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Environment and Science

Wildlife officials warn of sick turtles. Disease detected in Brevard.

 Slider turtles
Vincent Thian
/
AP
Slider turtles

The Florida Fish and Wildlife Conservation Commission is asking members of the public to report freshwater turtles that appear sick, act strangely or are dead, as wildlife officials study a virus infecting softshells, cooters, sliders and common snapping turtles.

The disease, turtle fraservirus 1, or TFV1, formerly known as turtle bunyavirus, has been under review by the state since early 2018 and has been detected in Putnam, Lake, Seminole, Orange, Polk, Osceola, Brevard, Indian River and Collier counties.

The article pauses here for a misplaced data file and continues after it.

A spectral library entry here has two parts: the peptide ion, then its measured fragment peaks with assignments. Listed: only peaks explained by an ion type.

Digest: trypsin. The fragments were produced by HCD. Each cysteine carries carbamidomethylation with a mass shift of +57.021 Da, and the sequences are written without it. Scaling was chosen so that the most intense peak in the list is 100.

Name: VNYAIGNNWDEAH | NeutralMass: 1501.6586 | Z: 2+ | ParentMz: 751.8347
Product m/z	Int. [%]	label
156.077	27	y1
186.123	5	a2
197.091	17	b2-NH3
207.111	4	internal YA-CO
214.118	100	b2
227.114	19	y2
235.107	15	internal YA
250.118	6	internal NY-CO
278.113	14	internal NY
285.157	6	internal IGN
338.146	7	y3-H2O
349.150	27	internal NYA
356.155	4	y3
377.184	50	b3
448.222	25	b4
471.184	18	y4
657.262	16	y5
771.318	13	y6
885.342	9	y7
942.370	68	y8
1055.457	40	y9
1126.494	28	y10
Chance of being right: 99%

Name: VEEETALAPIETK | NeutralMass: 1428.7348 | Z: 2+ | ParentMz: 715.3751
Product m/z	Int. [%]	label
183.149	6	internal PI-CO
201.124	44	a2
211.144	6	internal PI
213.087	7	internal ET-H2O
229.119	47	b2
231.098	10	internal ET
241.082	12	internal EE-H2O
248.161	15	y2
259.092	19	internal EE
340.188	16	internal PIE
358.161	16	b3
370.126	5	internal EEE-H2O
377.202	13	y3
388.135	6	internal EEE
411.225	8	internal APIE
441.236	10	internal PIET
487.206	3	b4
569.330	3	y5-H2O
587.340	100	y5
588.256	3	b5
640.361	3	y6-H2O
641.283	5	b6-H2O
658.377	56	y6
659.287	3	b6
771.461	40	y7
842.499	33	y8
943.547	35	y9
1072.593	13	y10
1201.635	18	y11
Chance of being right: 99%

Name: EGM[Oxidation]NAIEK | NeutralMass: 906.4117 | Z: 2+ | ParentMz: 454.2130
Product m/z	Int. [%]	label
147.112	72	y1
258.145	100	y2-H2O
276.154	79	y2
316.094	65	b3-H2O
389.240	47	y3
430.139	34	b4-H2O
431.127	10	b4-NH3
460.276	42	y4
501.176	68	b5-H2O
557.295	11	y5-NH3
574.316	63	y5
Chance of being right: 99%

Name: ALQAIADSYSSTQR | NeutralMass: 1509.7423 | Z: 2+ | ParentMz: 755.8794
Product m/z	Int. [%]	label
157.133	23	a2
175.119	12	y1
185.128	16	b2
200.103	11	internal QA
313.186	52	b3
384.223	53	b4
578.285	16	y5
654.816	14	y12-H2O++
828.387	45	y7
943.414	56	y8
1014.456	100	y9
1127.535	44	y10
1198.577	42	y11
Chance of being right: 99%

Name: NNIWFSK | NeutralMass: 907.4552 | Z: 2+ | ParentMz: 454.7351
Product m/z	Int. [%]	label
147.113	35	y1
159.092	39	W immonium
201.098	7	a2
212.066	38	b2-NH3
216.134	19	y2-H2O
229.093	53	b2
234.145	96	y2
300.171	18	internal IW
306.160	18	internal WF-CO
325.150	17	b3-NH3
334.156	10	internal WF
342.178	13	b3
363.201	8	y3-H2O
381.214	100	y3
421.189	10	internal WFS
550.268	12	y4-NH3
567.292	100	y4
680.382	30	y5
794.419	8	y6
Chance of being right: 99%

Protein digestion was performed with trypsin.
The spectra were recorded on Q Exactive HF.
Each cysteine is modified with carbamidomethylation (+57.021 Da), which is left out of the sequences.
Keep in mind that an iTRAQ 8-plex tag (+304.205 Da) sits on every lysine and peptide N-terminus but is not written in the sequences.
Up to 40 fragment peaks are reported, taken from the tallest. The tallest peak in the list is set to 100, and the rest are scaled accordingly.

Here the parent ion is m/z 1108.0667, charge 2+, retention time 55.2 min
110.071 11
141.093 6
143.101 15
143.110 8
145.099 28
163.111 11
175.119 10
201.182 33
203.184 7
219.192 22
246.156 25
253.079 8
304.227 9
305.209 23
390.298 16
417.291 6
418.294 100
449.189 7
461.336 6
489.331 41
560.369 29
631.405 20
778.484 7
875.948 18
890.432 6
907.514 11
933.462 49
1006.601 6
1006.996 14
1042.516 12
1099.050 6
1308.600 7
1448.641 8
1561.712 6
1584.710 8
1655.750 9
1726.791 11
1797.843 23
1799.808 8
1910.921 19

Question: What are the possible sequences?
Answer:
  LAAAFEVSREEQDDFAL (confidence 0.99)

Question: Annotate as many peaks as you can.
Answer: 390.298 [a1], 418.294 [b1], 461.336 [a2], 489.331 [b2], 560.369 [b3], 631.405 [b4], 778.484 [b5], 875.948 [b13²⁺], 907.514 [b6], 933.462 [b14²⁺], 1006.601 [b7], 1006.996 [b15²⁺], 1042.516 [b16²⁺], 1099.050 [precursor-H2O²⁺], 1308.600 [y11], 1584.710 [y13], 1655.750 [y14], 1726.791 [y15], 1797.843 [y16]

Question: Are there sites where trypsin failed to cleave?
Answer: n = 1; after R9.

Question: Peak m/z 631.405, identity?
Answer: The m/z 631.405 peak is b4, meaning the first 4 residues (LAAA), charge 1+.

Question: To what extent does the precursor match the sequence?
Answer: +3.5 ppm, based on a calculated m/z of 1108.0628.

The first snapping turtle with TFV1 was found this year in southern Indian River County. The commission said turtles might be sick if they appear sluggish, unresponsive or reluctant to flee, stay in shallow water for prolonged periods of time, have eyes that appear sunken, swollen, crusty or cloudy, have reddened skin on their heads, necks, limbs or shell bottoms or are irregularly swimming, such as going in circles and being unable to submerge.

The commission issued an order in August that prohibited people from taking freshwater softshell turtle species or yellow-bellied sliders. While there is no evidence that TFVI can infect humans or other wildlife, the commission advised people not to eat turtles acting strangely or that appear unhealthy.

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